While much of the recent financial news in the motorcycle industry has focused on ties to the Far East, it's "Westward Ho!" for one of Europe's largest manufacturers, KTM. Behind the announcement last summer that Minneapolis-based powersports giant Polaris would spend $80 million to purchase a 24 percent interest in the Austrian off-road specialist lies the birth of another potential major player in the world of motorcycling. That's if the marriage is indeed consummated after what KTM insiders term "a two-year betrothal"-the agreement between the two companies stipulates an option for Polaris to acquire a controlling majority of KTM shares in 2007, or in the unlikely event things don't work out for KTM to repurchase Polaris' equity.
With 2004 sales of $1.8 billion, Polaris' revenues dwarf those of KTM, which that same year reached a still impressive $480 million. But the two companies appear to represent a perfect fit, with KTM's off-road motorcycle line and its growing range of sporting V-twin streetbikes perfectly complementing the Victory range of traditionally American V-twin cruisers. In theory, Polaris powersports dealers will now have an off-road motorcycle range to sell alongside their snow-mobiles and ATVs.
The agreement specifies a trial period, during which each company will continue to be run separately, but will collaborate with the other on product development, engine technology, manufacturing, purchasing and distribution. This collaboration in the short term will especially benefit KTM, which has been badly hit by the 30 percent collapse of the dollar versus the Euro since 2002. But it will also benefit Polaris in terms of providing high-end engineering capability for its ATV range and delivering improved distribution for Victory motorcycles outside the USA. Joint purchasing will help drive down costs; selling KTM bikes through Polaris dealers in the USA will increase sales; Polaris' expertise in the ATV market will benefit KTM's imminent arrival in this growing sector with a range of competition four-wheelers; and it can surely only be a matter of time before KTM motorcycles are manufactured in the USA, thus driving down prices in a key market responsible for 25 percent of the company's total sales volume.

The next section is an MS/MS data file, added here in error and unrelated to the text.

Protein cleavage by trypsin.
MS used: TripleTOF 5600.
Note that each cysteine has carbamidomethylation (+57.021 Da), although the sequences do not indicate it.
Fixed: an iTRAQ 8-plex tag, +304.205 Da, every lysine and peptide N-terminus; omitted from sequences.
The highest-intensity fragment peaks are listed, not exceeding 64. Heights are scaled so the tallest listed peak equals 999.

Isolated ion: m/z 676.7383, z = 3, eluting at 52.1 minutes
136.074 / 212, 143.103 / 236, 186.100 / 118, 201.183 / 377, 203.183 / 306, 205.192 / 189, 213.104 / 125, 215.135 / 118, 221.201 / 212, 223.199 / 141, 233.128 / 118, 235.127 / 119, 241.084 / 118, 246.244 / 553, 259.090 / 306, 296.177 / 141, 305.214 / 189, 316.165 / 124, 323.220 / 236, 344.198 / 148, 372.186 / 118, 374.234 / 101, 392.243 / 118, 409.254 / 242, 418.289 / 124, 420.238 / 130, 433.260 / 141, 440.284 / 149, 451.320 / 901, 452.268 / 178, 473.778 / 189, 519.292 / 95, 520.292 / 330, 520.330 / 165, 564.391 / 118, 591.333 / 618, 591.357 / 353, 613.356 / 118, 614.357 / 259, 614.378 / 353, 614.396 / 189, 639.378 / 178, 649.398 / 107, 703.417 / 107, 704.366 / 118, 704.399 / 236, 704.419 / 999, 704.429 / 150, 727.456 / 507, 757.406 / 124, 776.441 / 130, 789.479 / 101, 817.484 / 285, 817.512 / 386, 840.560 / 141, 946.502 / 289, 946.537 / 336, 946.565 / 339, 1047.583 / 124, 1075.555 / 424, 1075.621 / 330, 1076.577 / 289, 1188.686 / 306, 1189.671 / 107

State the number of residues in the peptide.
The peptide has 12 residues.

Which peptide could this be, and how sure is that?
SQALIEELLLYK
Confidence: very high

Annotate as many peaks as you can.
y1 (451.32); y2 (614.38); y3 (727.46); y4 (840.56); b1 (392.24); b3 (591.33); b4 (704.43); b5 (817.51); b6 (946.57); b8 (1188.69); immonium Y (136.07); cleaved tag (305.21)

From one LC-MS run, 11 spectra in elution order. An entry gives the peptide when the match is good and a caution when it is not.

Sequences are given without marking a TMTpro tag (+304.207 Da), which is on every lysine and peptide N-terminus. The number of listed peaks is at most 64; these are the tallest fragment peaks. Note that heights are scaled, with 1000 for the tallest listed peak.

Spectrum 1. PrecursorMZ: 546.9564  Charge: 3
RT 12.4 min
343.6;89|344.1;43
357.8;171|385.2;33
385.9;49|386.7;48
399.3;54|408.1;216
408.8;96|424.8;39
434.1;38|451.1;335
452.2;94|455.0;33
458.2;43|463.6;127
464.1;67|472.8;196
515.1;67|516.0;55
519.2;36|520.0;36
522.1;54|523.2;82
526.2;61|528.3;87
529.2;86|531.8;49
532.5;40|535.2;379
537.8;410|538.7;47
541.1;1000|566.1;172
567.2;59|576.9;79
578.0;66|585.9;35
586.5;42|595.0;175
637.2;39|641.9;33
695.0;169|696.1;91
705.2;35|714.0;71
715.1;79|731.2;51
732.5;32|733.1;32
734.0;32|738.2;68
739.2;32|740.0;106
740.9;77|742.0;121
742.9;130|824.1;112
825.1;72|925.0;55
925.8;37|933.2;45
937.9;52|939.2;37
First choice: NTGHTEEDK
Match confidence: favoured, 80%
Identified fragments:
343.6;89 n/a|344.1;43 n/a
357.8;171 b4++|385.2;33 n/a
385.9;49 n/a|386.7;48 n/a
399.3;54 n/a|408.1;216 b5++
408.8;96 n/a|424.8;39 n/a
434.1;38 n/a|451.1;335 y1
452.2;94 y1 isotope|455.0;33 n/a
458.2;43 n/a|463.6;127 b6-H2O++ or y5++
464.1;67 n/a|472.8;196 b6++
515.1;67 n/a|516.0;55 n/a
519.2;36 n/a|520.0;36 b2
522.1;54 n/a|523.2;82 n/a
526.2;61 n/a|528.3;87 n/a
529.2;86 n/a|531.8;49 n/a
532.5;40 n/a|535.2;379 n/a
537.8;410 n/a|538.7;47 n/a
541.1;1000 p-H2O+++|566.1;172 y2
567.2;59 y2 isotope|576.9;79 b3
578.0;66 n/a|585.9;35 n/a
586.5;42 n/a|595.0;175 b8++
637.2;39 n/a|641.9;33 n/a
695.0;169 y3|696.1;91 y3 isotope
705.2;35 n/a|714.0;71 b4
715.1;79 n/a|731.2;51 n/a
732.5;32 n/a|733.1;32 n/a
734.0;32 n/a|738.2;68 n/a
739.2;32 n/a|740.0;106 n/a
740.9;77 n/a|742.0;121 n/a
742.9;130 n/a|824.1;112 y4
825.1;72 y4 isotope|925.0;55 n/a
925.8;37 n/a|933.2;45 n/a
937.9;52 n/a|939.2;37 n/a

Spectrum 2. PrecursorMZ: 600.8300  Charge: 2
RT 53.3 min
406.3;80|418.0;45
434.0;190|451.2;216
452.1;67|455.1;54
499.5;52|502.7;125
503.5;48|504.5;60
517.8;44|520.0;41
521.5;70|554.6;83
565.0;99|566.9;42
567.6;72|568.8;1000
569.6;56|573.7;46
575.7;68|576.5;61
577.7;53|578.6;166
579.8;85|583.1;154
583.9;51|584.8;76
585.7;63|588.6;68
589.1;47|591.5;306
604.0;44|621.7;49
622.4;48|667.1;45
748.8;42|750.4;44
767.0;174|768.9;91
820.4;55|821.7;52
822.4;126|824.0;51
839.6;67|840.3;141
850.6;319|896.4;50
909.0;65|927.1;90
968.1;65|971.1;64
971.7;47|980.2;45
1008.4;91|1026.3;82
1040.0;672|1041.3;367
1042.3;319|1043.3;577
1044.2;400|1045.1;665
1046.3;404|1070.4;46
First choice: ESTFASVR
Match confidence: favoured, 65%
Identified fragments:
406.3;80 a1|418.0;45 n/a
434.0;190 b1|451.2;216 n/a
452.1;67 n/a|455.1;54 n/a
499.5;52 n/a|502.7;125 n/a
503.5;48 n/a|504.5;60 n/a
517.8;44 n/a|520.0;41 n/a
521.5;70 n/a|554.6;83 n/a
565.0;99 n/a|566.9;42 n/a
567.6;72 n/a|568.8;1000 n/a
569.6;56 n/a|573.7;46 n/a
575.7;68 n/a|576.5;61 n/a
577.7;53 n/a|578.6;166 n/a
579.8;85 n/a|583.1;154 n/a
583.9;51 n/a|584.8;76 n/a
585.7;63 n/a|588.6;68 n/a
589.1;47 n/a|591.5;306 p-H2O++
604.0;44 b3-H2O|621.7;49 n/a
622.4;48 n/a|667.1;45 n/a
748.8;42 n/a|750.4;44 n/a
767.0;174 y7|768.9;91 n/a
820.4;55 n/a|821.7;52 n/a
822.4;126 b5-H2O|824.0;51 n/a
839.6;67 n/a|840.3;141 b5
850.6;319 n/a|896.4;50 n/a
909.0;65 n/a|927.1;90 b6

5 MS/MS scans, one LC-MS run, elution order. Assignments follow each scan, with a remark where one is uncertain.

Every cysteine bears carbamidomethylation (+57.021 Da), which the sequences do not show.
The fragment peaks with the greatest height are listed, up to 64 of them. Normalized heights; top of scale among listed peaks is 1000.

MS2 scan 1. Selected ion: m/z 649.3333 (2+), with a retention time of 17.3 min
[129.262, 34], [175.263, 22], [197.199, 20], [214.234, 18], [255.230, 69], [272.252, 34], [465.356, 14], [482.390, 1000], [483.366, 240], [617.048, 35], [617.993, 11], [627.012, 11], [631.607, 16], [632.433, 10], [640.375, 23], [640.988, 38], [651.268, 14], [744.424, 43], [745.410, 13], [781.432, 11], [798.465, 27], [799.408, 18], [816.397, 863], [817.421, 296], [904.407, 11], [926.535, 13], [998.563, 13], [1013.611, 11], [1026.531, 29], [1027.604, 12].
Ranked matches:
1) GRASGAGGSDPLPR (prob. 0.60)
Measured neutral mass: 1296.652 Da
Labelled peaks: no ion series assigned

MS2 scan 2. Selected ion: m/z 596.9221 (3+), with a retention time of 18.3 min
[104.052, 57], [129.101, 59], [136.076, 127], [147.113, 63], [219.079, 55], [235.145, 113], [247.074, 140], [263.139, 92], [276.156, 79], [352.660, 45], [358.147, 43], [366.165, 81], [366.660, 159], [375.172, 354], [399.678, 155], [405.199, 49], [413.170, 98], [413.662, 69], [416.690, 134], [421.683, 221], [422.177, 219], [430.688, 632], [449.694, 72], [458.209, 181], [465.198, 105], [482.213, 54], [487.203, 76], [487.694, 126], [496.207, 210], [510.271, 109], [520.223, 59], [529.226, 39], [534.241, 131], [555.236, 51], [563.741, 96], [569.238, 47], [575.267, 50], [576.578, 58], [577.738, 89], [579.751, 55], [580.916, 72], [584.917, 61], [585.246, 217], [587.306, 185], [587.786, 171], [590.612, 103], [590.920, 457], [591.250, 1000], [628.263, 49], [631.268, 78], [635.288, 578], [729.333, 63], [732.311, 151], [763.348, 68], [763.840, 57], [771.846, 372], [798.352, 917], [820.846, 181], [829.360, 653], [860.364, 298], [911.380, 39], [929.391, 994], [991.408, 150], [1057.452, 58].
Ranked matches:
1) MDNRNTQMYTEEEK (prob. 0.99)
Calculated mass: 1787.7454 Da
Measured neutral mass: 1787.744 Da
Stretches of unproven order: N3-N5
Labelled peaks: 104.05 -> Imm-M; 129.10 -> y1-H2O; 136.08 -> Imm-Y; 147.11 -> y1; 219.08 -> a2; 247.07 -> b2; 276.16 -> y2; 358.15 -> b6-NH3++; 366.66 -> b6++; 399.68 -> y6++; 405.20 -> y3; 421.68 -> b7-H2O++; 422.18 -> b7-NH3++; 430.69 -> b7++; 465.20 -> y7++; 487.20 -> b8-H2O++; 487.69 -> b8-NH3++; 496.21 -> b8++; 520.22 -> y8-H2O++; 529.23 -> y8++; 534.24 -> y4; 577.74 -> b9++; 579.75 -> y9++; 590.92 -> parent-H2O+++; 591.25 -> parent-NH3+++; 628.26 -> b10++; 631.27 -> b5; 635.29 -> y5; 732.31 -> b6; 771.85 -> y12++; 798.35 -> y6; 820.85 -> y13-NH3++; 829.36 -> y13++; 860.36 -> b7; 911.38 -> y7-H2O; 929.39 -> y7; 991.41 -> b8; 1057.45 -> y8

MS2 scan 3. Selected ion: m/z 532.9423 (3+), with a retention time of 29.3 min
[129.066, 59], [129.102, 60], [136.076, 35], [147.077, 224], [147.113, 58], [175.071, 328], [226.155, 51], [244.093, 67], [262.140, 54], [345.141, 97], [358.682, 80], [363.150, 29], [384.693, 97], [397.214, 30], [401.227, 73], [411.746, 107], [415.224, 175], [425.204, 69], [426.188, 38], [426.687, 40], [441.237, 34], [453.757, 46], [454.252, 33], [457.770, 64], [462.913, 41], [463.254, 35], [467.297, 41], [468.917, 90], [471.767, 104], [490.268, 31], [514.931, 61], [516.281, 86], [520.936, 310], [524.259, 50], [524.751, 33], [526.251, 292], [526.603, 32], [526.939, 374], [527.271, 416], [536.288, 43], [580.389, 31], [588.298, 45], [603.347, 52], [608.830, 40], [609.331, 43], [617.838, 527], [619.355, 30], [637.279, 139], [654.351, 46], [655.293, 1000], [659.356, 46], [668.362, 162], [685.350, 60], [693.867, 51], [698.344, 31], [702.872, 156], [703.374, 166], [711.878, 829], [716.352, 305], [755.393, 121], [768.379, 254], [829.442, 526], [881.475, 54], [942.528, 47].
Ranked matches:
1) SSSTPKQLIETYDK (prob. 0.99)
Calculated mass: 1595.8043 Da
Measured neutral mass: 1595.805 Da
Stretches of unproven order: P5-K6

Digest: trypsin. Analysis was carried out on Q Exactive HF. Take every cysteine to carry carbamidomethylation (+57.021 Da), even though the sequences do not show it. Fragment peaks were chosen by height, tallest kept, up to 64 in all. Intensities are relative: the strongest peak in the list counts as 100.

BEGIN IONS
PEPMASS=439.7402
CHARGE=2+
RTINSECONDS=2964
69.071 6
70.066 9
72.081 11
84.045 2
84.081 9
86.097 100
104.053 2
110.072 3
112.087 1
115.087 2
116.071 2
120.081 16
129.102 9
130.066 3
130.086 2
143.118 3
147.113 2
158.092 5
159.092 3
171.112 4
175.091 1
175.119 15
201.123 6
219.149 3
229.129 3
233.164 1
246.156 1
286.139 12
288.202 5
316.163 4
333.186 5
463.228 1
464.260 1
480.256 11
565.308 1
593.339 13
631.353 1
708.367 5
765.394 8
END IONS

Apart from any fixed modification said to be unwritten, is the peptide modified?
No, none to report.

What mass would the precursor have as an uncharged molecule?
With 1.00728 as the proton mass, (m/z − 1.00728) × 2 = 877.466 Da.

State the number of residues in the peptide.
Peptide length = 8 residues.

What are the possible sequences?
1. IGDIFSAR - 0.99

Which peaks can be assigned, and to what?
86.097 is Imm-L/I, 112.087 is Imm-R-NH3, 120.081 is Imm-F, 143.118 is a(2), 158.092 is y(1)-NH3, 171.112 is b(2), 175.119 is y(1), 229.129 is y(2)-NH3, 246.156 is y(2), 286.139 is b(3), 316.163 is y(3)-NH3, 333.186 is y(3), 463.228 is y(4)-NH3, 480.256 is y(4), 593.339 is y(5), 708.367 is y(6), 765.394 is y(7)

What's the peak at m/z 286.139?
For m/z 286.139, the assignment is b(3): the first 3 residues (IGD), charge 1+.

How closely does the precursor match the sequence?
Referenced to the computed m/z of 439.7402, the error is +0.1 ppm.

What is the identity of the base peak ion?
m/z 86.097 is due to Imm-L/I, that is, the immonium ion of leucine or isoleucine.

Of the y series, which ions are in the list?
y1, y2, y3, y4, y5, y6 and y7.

"In essence, this partnership combines the substantial strength, passion, and success of two industry leaders with very similar, successful 50-year histories, but who do not compete directly today," explained Polaris CEO Tom Tiller. "It's a very natural fit for both of us, which will bring benefits to each".
For KTM CEO Stefan Pierer, the Polaris deal represents the endgame in a 15-year turnaround strategy that can only be compared to Harley-Davidson's similar odyssey from near-bust in the bad old AMF days to the current boom times. In December 1991, KTM was declared bankrupt, dragged down financially by the ills of other diversified elements in the Trunkenpolz family empire which had founded it. Splitting the motorcycle business away from these loss-making subsidiaries and re-floating it was the work of Pierer, the firm's principal individual shareholder and the man with the vision to build the company into its present dominant position in the world's off-road and dual-purpose markets.
After Pierer and his partners took over the bankrupt company in '92, they worked hard to build it up again, and took it public on the Vienna Stock Exchange in '96. But three years later Pierer and his partner Rudolph Knuenz decided, with the help of German private equity fund BC-Partner, to buy back the shares and take the company private again-the first time that had ever been done in Austria. Together, they bought back 99.7 percent of the stock, of which 51 percent is now owned by Pierer and Knuenz and, prior to the Polaris sale, 48 percent by BC-Partner. Now, Polaris owns half of the latter's shares and will purchase the balance should it decide to absorb KTM fully in 2007. If that deal goes through, it will create a company that, on the basis of present revenues, will be bigger than both Suzuki's and Kawasaki's entire motorcycle divisions.